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Robert Venturi

Blog Building of the Week

Gue(ho)st House

  • Artists Berdaguer and Péjus have given this former prison, school, and funeral home on the grounds of La Synagogue Contemporary Arts Center an undulating, ghostly façade. (Photo © OHDancy) 1 / 8  Artists Berdaguer and Péjus have given this former prison, school, and funeral home on the grounds of La Synagogue Contemporary Arts Center an undulating, ghostly façade. (Photo © OHDancy)
  • An unorthodox structure creates both a functional interior and a dynamic public space in its surroundings. (Photo © OHDancy) 2 / 8  An unorthodox structure creates both a functional interior and a dynamic public space in its surroundings. (Photo © OHDancy)
  • The artists refer to the house's unusual façade as a "white veil." (Photo © OHDancy) 3 / 8  The artists refer to the house's unusual façade as a "white veil." (Photo © OHDancy)
  • Gue(ho)st House's bleak-looking building before its transformation. (Photo © OHDancy) 4 / 8  Gue(ho)st House's bleak-looking building before its transformation. (Photo © OHDancy)
  • The façade was covered with sculpted polystyrene blocks. (Photo © OHDancy) 5 / 8  The façade was covered with sculpted polystyrene blocks. (Photo © OHDancy)
  • The blocks were then coated with a layer of resin and white paint. (Photo © OHDancy) 6 / 8  The blocks were then coated with a layer of resin and white paint. (Photo © OHDancy)
  • 3d Model, Gue(ho)st House, Berdaguer & Péjus La synagogue de Delme - Contemporary Art Centre, 2012 © Adagp Paris 2012 7 / 8  3d Model, Gue(ho)st House, Berdaguer & Péjus La synagogue de Delme - Contemporary Art Centre, 2012 © Adagp Paris 2012
  • 3D Model, Gue(ho)st House, Berdaguer & Péjus La synagogue de Delme - Contemporary Art Centre, 2012 © Adagp Paris 2012 8 / 8  3D Model, Gue(ho)st House, Berdaguer & Péjus La synagogue de Delme - Contemporary Art Centre, 2012 © Adagp Paris 2012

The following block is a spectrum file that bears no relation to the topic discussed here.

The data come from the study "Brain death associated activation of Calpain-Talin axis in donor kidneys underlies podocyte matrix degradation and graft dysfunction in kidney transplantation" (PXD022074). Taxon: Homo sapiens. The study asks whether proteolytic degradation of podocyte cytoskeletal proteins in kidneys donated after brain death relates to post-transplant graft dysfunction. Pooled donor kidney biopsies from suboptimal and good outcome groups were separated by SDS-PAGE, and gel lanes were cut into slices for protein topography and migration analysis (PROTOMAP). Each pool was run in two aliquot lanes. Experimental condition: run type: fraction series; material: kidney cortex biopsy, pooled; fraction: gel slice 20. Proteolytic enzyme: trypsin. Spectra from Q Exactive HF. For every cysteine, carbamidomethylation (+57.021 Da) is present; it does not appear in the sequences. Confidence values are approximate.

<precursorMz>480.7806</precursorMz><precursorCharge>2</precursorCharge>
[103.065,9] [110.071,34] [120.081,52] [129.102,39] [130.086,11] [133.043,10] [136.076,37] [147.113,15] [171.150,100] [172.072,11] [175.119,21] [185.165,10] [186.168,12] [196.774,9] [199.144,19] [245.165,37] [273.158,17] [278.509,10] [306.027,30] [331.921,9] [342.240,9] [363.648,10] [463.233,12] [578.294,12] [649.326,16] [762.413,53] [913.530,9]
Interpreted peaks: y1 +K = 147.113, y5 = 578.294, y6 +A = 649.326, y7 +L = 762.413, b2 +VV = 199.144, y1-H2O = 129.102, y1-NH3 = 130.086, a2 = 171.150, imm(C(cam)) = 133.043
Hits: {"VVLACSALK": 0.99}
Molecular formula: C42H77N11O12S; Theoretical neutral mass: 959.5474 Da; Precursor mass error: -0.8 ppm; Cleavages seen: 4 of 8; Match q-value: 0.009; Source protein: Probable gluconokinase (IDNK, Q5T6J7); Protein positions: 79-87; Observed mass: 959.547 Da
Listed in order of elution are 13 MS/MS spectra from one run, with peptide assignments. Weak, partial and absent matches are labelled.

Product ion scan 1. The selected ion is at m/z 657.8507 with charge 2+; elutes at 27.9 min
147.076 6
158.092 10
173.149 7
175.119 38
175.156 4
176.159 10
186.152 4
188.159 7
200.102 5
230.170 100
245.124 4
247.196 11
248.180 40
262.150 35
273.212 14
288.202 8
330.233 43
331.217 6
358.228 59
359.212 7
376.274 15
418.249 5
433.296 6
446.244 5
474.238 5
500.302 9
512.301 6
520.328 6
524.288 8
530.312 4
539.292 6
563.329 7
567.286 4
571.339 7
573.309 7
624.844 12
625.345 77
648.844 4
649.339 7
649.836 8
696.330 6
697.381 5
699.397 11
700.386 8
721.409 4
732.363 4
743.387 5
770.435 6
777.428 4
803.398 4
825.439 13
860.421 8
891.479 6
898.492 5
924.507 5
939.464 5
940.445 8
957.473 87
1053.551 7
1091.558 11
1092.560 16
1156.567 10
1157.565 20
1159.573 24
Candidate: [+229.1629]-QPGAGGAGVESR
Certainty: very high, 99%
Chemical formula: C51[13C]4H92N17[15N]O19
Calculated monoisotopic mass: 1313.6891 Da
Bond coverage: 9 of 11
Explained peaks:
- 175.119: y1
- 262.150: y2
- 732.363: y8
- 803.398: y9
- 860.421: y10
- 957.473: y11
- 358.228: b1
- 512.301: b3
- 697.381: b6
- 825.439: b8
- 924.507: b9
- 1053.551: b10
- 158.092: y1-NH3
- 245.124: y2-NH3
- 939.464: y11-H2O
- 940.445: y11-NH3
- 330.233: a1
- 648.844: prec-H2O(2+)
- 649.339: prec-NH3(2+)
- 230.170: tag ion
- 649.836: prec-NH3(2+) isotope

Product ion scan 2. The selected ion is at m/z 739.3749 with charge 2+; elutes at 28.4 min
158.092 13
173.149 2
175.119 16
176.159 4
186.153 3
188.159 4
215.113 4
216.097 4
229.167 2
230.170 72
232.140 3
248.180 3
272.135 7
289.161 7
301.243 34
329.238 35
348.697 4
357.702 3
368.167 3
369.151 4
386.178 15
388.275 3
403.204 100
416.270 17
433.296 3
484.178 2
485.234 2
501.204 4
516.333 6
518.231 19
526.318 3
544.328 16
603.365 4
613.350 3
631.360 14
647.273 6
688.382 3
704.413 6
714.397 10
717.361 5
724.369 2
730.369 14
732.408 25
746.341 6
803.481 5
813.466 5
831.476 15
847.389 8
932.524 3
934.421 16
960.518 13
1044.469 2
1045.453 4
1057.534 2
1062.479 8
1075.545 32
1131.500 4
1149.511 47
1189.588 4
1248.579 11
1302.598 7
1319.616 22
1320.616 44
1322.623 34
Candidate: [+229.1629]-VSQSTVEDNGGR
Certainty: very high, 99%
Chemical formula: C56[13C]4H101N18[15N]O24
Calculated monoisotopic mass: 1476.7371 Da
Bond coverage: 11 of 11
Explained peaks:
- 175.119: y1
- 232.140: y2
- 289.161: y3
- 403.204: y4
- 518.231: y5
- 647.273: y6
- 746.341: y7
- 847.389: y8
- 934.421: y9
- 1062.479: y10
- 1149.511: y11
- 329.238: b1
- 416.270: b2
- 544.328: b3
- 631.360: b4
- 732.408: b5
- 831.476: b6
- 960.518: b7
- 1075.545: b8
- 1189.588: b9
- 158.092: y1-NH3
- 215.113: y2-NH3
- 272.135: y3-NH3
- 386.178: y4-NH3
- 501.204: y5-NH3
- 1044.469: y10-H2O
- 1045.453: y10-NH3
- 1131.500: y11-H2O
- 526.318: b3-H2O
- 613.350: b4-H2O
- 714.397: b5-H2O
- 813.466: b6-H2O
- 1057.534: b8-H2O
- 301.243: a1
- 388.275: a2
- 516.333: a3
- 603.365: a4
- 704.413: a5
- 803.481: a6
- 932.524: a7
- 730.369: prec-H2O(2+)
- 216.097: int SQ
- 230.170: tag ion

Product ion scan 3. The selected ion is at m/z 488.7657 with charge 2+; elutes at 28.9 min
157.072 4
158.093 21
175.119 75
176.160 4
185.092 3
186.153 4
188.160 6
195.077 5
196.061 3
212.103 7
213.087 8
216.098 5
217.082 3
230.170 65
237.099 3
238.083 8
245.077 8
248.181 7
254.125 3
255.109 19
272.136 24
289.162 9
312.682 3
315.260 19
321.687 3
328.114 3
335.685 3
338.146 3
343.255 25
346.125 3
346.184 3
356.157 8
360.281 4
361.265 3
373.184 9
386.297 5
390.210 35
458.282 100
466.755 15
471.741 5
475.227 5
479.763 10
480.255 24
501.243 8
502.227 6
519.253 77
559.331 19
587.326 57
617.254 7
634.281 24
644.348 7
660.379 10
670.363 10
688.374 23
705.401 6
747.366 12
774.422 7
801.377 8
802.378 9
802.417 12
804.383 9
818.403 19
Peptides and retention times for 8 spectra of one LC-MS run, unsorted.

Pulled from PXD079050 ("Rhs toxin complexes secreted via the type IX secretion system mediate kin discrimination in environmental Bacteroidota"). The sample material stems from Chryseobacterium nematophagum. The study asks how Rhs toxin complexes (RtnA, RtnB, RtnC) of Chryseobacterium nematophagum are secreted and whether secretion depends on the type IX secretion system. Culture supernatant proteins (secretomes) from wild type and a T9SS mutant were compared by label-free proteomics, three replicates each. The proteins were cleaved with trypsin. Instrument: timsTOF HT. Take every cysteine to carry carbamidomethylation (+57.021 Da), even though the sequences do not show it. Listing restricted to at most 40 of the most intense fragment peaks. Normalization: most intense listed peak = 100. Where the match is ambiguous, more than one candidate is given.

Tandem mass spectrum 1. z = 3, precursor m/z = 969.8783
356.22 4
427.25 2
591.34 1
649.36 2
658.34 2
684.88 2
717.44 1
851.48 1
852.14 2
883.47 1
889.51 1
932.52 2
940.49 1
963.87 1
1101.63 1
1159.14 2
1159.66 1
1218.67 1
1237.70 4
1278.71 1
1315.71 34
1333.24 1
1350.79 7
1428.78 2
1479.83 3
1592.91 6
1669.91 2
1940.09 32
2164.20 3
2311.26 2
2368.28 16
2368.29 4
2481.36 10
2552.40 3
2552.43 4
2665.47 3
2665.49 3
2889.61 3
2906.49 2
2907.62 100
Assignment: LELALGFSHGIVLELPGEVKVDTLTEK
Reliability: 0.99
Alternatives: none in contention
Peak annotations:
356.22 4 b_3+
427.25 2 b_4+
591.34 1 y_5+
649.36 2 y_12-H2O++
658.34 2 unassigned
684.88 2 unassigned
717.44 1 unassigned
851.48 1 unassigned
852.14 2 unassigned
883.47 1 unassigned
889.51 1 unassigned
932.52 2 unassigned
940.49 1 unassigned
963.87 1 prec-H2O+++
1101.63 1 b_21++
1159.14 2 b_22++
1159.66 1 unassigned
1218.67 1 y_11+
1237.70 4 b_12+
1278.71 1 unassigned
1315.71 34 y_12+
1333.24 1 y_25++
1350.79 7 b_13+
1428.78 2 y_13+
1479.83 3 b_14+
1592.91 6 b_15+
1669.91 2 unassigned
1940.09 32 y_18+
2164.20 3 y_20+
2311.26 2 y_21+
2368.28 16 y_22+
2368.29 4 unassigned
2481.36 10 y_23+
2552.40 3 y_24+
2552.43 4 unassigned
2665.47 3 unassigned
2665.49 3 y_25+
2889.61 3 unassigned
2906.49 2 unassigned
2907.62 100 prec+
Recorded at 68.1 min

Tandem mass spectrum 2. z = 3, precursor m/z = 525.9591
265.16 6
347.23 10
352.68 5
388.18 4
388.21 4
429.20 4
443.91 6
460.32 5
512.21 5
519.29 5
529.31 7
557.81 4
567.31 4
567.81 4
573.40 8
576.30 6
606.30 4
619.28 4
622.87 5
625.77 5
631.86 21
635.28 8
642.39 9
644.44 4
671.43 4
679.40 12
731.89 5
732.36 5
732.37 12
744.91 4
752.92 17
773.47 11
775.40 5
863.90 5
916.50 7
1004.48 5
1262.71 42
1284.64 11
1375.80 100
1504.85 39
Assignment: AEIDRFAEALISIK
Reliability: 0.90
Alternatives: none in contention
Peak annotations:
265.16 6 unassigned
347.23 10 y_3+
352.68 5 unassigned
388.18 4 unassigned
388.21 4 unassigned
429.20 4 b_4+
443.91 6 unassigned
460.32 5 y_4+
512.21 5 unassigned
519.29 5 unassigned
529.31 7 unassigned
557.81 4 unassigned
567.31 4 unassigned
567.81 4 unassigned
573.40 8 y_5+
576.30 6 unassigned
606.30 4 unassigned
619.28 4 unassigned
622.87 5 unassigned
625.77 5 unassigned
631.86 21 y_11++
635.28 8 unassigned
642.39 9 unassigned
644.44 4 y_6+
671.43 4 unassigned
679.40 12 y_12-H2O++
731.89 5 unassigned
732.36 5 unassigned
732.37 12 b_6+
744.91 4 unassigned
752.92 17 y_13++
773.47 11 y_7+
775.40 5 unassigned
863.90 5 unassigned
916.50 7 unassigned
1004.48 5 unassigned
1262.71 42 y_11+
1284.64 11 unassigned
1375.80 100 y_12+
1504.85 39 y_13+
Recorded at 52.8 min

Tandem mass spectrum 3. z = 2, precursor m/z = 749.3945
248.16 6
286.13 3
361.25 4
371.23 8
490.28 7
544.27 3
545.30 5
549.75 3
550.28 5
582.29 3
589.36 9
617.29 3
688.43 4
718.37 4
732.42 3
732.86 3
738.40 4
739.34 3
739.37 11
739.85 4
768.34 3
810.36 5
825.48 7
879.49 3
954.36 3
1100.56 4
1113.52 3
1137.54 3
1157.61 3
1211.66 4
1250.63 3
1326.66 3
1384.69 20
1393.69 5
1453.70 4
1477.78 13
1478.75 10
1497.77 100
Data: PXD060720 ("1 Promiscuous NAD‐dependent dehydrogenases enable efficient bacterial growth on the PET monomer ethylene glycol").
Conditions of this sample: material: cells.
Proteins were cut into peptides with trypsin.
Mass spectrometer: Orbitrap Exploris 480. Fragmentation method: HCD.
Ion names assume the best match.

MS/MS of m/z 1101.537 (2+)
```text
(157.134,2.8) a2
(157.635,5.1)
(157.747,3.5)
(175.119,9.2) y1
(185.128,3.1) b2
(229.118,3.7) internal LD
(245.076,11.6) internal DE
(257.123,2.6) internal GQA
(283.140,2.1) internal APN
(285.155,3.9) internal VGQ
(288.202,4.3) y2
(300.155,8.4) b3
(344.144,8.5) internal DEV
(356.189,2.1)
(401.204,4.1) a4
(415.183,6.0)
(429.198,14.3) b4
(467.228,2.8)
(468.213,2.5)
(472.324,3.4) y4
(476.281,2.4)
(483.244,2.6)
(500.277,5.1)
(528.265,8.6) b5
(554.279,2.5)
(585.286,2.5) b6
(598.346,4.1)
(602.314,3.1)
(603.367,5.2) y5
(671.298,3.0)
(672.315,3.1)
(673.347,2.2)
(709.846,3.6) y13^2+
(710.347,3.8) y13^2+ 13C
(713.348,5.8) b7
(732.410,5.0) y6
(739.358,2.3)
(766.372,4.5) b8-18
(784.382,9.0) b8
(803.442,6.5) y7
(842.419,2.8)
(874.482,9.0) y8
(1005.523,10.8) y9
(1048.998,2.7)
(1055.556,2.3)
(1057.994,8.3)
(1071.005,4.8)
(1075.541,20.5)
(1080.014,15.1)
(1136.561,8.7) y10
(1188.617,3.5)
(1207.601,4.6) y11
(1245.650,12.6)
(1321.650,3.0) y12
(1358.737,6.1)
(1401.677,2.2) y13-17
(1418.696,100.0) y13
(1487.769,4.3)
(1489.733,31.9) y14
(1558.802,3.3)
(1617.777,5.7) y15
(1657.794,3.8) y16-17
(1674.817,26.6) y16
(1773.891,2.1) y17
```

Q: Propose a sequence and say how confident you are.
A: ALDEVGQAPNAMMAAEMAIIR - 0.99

What can be done with a haunted building?

Artist-architects Christophe Berdaguer and Marie Péjus have decided to embrace architecture’s ghosts with their Gue(ho)st House, a transformation of a historical building on the grounds of La Synagogue de Delme Contemporary Art Center in France.

Gue(ho)st House takes its name and idea from Marcel Duchamp’s famous wordplay: a Guest + A Host = A Ghost. This idea was fittingly borrowed for the remodeling of this multiple-use structure, the ground level of which contains a reception center and office, and the upper level of which will provide accomodation for visiting artists, students, and professionals.

The artists stated: “To us, architecture is a space for imaginative possibilities, for telling stories to ourselves and others. It is above all the materialisation of a collective dream, that of a community of people and ghosts.” We were so intrigued by this building that we decided to ask Berdaguer and Péjus a few more questions….


The building has quite a few ghosts -- it's been a prison, a school, and a funeral home. Did you want to exorcise them from the space, or commune with its ghosts?

We did not exorcise them –  we considered the project along with the archeology of the place. It looks to the past, but above all it projects ourselves in the future.


The exterior of the building is extremely eye-catching. Did you transform the multi-functional interior of the house as well?

There is a visual continuity between interior and exterior with the whiteness, but we kept the patina of age: the stairs, the doors etc.


You are also artists yourselves. Part of the function of the house is as an artist residence. How did you think about designing a building and space for artists to work in? 

The public commission didn't imply the transformation of  the interior (as well as the house): we simply suggested different things, for instance, the quality of the wall, the floors, and the lights. The house includes a simple studio for a short stay with a room, a kitchen and bathroom.

 

 

Berdaguer & Péjus

 

Centre d'Art Contemporaine La Synagogue de Delme 
33 rue Poincaré 57590
Delme, France 

 

 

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